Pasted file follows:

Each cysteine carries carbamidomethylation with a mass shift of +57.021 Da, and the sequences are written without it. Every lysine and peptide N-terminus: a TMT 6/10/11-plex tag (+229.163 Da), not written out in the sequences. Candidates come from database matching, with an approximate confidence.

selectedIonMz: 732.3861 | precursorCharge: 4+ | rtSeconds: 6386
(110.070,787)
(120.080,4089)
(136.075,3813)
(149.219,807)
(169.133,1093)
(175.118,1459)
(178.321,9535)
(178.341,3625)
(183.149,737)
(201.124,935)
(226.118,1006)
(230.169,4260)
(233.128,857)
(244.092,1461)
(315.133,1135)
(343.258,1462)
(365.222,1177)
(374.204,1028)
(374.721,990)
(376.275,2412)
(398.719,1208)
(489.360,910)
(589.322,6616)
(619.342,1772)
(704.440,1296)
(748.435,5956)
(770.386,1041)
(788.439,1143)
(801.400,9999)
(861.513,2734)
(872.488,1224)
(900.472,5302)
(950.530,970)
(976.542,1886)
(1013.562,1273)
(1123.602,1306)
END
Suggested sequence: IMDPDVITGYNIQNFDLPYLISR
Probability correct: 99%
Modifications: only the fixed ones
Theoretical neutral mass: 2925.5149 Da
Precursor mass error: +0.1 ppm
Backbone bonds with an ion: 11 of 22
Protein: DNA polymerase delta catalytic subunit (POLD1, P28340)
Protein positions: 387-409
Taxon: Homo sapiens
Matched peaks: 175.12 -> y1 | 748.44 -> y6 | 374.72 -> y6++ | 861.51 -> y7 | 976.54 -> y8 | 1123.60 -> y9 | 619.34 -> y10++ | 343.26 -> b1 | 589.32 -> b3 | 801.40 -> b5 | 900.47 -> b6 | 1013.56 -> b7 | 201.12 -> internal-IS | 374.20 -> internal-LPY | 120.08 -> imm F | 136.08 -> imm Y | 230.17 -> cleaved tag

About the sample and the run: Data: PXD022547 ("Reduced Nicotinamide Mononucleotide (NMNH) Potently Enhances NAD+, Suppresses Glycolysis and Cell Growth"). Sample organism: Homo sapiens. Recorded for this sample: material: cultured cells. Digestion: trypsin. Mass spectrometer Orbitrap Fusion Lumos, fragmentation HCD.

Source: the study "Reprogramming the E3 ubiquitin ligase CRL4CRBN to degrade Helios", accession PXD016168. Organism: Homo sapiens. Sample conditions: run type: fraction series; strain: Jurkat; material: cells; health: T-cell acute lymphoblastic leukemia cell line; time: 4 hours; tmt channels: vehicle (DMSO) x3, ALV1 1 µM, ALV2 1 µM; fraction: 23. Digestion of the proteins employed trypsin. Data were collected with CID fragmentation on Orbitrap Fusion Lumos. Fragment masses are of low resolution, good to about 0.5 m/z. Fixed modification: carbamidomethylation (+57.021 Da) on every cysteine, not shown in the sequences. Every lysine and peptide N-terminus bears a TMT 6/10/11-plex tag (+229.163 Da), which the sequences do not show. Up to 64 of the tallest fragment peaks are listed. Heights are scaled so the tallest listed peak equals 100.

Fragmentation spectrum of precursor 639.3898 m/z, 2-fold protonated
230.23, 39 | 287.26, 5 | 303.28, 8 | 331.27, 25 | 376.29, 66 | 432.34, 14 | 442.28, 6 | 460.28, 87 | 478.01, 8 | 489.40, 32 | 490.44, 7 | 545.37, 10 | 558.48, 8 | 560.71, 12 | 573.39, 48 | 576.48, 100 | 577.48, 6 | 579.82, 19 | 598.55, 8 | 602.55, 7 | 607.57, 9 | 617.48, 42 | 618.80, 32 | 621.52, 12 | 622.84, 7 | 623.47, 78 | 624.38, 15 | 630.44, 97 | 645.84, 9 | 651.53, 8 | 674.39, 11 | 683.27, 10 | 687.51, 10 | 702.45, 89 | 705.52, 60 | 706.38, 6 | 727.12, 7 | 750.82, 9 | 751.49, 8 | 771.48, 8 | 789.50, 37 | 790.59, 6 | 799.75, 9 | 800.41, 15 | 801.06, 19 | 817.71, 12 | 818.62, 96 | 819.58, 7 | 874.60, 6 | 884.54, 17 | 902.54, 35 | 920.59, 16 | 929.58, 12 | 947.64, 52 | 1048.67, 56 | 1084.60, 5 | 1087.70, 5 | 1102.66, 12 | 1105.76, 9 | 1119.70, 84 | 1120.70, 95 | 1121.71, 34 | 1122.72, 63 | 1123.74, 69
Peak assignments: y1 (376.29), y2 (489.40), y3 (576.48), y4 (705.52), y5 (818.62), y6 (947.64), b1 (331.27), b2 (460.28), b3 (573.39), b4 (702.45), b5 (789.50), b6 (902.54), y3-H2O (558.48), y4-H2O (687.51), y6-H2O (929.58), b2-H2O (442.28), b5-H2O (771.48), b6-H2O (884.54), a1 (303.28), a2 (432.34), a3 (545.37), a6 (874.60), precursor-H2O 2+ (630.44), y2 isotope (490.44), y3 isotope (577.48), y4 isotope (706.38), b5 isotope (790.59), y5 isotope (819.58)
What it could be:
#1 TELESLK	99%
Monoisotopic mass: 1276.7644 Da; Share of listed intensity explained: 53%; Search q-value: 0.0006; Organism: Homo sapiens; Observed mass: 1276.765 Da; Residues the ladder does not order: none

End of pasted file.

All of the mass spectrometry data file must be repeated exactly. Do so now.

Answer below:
Each cysteine carries carbamidomethylation with a mass shift of +57.021 Da, and the sequences are written without it. Every lysine and peptide N-terminus: a TMT 6/10/11-plex tag (+229.163 Da), not written out in the sequences. Candidates come from database matching, with an approximate confidence.

selectedIonMz: 732.3861 | precursorCharge: 4+ | rtSeconds: 6386
(110.070,787)
(120.080,4089)
(136.075,3813)
(149.219,807)
(169.133,1093)
(175.118,1459)
(178.321,9535)
(178.341,3625)
(183.149,737)
(201.124,935)
(226.118,1006)
(230.169,4260)
(233.128,857)
(244.092,1461)
(315.133,1135)
(343.258,1462)
(365.222,1177)
(374.204,1028)
(374.721,990)
(376.275,2412)
(398.719,1208)
(489.360,910)
(589.322,6616)
(619.342,1772)
(704.440,1296)
(748.435,5956)
(770.386,1041)
(788.439,1143)
(801.400,9999)
(861.513,2734)
(872.488,1224)
(900.472,5302)
(950.530,970)
(976.542,1886)
(1013.562,1273)
(1123.602,1306)
END
Suggested sequence: IMDPDVITGYNIQNFDLPYLISR
Probability correct: 99%
Modifications: only the fixed ones
Theoretical neutral mass: 2925.5149 Da
Precursor mass error: +0.1 ppm
Backbone bonds with an ion: 11 of 22
Protein: DNA polymerase delta catalytic subunit (POLD1, P28340)
Protein positions: 387-409
Taxon: Homo sapiens
Matched peaks: 175.12 -> y1 | 748.44 -> y6 | 374.72 -> y6++ | 861.51 -> y7 | 976.54 -> y8 | 1123.60 -> y9 | 619.34 -> y10++ | 343.26 -> b1 | 589.32 -> b3 | 801.40 -> b5 | 900.47 -> b6 | 1013.56 -> b7 | 201.12 -> internal-IS | 374.20 -> internal-LPY | 120.08 -> imm F | 136.08 -> imm Y | 230.17 -> cleaved tag

About the sample and the run: Data: PXD022547 ("Reduced Nicotinamide Mononucleotide (NMNH) Potently Enhances NAD+, Suppresses Glycolysis and Cell Growth"). Sample organism: Homo sapiens. Recorded for this sample: material: cultured cells. Digestion: trypsin. Mass spectrometer Orbitrap Fusion Lumos, fragmentation HCD.

Source: the study "Reprogramming the E3 ubiquitin ligase CRL4CRBN to degrade Helios", accession PXD016168. Organism: Homo sapiens. Sample conditions: run type: fraction series; strain: Jurkat; material: cells; health: T-cell acute lymphoblastic leukemia cell line; time: 4 hours; tmt channels: vehicle (DMSO) x3, ALV1 1 µM, ALV2 1 µM; fraction: 23. Digestion of the proteins employed trypsin. Data were collected with CID fragmentation on Orbitrap Fusion Lumos. Fragment masses are of low resolution, good to about 0.5 m/z. Fixed modification: carbamidomethylation (+57.021 Da) on every cysteine, not shown in the sequences. Every lysine and peptide N-terminus bears a TMT 6/10/11-plex tag (+229.163 Da), which the sequences do not show. Up to 64 of the tallest fragment peaks are listed. Heights are scaled so the tallest listed peak equals 100.

Fragmentation spectrum of precursor 639.3898 m/z, 2-fold protonated
230.23, 39 | 287.26, 5 | 303.28, 8 | 331.27, 25 | 376.29, 66 | 432.34, 14 | 442.28, 6 | 460.28, 87 | 478.01, 8 | 489.40, 32 | 490.44, 7 | 545.37, 10 | 558.48, 8 | 560.71, 12 | 573.39, 48 | 576.48, 100 | 577.48, 6 | 579.82, 19 | 598.55, 8 | 602.55, 7 | 607.57, 9 | 617.48, 42 | 618.80, 32 | 621.52, 12 | 622.84, 7 | 623.47, 78 | 624.38, 15 | 630.44, 97 | 645.84, 9 | 651.53, 8 | 674.39, 11 | 683.27, 10 | 687.51, 10 | 702.45, 89 | 705.52, 60 | 706.38, 6 | 727.12, 7 | 750.82, 9 | 751.49, 8 | 771.48, 8 | 789.50, 37 | 790.59, 6 | 799.75, 9 | 800.41, 15 | 801.06, 19 | 817.71, 12 | 818.62, 96 | 819.58, 7 | 874.60, 6 | 884.54, 17 | 902.54, 35 | 920.59, 16 | 929.58, 12 | 947.64, 52 | 1048.67, 56 | 1084.60, 5 | 1087.70, 5 | 1102.66, 12 | 1105.76, 9 | 1119.70, 84 | 1120.70, 95 | 1121.71, 34 | 1122.72, 63 | 1123.74, 69
Peak assignments: y1 (376.29), y2 (489.40), y3 (576.48), y4 (705.52), y5 (818.62), y6 (947.64), b1 (331.27), b2 (460.28), b3 (573.39), b4 (702.45), b5 (789.50), b6 (902.54), y3-H2O (558.48), y4-H2O (687.51), y6-H2O (929.58), b2-H2O (442.28), b5-H2O (771.48), b6-H2O (884.54), a1 (303.28), a2 (432.34), a3 (545.37), a6 (874.60), precursor-H2O 2+ (630.44), y2 isotope (490.44), y3 isotope (577.48), y4 isotope (706.38), b5 isotope (790.59), y5 isotope (819.58)
What it could be:
#1 TELESLK	99%
Monoisotopic mass: 1276.7644 Da; Share of listed intensity explained: 53%; Search q-value: 0.0006; Organism: Homo sapiens; Observed mass: 1276.765 Da; Residues the ladder does not order: none